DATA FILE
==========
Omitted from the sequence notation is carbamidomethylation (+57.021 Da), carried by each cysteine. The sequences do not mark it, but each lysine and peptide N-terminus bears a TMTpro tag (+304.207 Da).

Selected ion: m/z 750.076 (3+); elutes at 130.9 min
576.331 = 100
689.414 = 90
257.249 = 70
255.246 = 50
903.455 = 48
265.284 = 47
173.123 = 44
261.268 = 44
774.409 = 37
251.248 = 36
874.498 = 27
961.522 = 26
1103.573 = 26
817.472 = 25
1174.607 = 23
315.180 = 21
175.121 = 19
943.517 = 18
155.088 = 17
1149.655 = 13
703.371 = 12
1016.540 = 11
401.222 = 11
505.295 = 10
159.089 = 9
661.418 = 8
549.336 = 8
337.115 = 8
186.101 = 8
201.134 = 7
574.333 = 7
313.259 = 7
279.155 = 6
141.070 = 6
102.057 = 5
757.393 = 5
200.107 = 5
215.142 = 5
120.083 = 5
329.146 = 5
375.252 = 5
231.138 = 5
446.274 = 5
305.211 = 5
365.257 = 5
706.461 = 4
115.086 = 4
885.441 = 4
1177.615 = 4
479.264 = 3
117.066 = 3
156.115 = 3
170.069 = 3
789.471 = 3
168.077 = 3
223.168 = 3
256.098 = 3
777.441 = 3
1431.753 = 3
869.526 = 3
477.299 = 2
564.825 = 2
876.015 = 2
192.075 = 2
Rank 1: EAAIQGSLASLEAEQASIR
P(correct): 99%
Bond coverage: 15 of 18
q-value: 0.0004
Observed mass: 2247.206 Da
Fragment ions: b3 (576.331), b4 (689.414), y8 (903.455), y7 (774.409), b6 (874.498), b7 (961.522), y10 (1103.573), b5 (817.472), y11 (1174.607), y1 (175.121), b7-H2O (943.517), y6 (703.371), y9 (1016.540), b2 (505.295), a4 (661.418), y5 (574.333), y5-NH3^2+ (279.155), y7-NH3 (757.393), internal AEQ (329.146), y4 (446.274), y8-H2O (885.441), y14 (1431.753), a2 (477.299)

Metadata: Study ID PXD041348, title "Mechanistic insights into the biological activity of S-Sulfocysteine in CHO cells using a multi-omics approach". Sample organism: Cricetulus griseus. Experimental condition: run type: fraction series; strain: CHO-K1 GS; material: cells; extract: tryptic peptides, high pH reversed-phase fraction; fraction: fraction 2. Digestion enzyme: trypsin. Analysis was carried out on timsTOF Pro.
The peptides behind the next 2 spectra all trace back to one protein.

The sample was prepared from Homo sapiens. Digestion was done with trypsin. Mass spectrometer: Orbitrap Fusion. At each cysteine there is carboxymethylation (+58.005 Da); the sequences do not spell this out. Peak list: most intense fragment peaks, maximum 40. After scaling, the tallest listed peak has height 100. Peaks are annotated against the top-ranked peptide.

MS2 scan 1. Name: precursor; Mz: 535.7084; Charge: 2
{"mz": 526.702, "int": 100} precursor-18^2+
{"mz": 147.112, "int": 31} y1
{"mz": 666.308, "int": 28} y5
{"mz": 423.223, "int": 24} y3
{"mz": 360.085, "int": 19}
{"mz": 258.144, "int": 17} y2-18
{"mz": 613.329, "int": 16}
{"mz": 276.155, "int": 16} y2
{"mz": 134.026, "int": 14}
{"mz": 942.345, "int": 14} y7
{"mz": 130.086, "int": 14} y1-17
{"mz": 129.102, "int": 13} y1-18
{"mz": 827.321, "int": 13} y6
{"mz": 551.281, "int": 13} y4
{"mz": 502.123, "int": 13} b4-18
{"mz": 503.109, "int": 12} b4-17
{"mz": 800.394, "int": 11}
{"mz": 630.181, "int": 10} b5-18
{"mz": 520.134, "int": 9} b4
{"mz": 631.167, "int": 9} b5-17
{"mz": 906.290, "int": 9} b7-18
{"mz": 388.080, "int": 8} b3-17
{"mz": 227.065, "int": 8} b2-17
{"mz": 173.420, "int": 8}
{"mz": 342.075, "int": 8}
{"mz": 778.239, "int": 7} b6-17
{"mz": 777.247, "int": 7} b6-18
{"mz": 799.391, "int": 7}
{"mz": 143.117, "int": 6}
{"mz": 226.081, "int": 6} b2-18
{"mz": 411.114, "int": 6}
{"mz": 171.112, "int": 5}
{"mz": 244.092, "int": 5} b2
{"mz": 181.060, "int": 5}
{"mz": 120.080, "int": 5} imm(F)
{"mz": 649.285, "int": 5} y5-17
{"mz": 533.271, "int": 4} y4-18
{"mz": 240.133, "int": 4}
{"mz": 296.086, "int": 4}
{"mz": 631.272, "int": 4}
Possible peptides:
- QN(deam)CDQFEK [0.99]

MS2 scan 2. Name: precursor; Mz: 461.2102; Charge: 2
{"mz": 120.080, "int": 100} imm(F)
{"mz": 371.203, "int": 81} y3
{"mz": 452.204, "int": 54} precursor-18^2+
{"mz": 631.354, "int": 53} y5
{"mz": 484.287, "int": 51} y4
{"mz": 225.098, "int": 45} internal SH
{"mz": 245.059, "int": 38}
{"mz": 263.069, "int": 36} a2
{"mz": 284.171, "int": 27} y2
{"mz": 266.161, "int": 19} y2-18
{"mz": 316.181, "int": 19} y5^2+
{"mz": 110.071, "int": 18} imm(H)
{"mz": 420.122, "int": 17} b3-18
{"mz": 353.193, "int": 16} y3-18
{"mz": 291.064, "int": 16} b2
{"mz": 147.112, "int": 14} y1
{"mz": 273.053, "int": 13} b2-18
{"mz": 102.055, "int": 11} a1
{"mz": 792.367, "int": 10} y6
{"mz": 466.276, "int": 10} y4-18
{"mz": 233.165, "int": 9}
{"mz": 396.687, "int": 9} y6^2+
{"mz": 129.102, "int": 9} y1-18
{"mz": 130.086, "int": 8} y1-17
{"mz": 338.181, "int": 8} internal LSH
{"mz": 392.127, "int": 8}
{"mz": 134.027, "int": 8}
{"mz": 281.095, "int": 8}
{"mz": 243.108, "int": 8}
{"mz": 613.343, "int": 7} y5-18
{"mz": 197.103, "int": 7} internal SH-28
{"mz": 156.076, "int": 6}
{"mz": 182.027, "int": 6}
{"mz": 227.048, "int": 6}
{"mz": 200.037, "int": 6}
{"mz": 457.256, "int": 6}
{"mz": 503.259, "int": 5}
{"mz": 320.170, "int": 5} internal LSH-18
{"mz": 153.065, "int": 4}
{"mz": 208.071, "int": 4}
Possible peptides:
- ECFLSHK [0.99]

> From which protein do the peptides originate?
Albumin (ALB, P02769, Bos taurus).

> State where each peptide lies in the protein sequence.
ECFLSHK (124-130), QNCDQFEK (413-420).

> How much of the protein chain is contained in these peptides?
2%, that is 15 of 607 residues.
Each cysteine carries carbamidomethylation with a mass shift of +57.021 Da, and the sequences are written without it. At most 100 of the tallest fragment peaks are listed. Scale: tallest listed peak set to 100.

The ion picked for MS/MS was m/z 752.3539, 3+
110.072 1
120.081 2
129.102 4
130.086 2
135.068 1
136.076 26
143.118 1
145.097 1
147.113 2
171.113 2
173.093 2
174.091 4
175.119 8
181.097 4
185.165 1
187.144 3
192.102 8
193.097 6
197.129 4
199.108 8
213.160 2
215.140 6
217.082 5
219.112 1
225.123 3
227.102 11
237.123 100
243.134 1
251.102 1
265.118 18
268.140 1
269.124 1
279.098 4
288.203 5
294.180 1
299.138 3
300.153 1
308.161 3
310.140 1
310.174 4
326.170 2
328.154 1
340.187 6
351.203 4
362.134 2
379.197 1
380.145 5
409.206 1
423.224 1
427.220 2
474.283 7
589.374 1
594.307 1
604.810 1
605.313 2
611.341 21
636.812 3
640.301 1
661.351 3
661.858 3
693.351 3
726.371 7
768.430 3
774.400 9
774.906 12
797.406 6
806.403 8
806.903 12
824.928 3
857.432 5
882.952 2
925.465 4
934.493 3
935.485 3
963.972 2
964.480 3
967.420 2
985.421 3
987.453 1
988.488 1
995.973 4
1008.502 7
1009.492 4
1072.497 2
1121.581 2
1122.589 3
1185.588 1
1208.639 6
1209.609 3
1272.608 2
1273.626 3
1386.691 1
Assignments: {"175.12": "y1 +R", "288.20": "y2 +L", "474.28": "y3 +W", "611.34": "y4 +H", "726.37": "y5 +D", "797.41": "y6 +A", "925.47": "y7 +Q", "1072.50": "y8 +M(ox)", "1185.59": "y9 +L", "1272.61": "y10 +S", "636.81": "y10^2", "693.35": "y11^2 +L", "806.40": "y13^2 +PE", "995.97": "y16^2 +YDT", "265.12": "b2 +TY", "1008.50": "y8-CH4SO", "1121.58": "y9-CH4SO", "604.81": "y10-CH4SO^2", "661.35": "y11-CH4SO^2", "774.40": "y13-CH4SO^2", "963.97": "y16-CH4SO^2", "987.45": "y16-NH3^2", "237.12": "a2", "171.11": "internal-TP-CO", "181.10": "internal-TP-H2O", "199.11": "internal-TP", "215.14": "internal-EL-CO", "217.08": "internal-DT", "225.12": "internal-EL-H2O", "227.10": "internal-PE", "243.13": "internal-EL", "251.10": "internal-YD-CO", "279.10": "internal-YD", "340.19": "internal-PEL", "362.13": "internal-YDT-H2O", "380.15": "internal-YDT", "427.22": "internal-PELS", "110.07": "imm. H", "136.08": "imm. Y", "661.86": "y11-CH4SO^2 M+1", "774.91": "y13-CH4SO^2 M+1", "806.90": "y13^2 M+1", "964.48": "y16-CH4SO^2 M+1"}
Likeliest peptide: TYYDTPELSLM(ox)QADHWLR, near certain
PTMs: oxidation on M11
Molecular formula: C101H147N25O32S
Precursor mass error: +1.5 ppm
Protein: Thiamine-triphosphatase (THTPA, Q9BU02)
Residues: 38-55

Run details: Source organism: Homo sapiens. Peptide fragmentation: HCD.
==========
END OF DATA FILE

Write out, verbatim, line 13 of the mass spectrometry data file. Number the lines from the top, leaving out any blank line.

874.498 = 27